While much of the dialogue and stern expressions were originally pre-planned optics – for Putin, likely to stall the Russian People’s growing contempt for his domestic infidelities while for Tillerson, an opportunity to demonstrate that both he and the President’s Russia-Connections, whatever they may have been, where checked at the door of Public Office – it’s fair to say that Tillerson’ s first venture into the world of Russian geopolitical orthodoxy required no re-write of the pre-planned script.
Whatever influence-credits Secretary Tillerson may have accumulated while in his previous role as CEO of Exon-Mobil, in his current role, they’ve clearly no redemption value. Tillerson came face to face with a Russian Tutorial on U.S. Clandestine Operations a majority of which, I’m certain, the U.S. Secretary of State is learning of for the very first time, the consequence of which placed him in an awkward, if not completely, weakened position.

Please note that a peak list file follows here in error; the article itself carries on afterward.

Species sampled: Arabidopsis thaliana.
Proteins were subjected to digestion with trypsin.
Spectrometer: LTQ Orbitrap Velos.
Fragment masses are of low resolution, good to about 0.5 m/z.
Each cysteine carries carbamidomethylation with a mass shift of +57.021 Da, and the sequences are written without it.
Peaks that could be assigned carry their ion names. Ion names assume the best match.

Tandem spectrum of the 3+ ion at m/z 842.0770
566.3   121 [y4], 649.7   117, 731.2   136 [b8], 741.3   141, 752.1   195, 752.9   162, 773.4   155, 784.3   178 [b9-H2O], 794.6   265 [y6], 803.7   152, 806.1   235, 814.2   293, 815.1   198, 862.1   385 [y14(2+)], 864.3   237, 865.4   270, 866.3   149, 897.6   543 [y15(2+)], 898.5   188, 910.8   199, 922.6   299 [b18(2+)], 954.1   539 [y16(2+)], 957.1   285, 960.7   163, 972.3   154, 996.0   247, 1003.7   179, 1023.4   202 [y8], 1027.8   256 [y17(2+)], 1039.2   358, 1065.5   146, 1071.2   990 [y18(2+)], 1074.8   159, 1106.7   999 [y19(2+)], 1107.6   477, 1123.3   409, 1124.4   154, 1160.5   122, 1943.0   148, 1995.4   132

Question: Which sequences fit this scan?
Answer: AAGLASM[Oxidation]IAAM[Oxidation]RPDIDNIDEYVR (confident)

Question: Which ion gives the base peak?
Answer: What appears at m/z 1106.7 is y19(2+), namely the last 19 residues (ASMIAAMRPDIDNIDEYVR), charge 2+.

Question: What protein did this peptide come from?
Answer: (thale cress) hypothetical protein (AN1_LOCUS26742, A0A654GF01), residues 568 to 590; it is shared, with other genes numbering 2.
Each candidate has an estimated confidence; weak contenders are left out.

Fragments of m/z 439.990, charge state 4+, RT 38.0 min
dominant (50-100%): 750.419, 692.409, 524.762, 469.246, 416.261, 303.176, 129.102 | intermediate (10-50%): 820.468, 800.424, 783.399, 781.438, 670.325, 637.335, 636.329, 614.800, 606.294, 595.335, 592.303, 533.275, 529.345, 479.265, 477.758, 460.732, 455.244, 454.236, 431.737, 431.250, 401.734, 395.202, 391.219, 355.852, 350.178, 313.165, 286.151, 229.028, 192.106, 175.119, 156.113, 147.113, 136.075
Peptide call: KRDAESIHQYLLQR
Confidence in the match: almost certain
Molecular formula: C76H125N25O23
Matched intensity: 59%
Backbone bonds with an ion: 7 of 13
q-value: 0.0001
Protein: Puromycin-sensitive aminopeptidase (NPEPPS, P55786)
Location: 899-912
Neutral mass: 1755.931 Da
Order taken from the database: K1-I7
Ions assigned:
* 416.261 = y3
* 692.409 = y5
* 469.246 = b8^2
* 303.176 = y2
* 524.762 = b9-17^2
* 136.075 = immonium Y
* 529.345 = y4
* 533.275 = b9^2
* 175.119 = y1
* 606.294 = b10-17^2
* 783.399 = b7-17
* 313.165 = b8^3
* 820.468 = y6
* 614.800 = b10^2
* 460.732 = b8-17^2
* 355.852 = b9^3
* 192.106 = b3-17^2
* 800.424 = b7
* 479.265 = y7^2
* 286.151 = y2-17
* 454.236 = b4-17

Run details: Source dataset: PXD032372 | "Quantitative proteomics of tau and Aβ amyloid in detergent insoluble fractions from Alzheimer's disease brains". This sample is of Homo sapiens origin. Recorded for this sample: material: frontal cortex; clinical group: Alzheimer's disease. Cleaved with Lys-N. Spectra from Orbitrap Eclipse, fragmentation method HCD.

The takeaway was and is simply this: To gain any sort of strategic relationship with the Russians the U.S. has three choices: Go it alone, go head-to-head or give way on several policy issues, e.g., Sanctions or NATO positions on Russia’s Euro-boarder.
Russia understands the limits of conventional military power while U.S. Hawks simply don’t care to learn the same lesson and for this reason the Russian’s, and the Chinese, are happy to let the U.S. stumble about the planet.
The entire scenario could change quite dramatically if Trump could pivot smartly with respect to N. Korea by enlisting both Russia and China in the process of unifying the Korean Peninsula. I expect that over the coming weeks and months you will hear more chatter on this approach. Let’s hope so.
Curtis C. Greco, Founder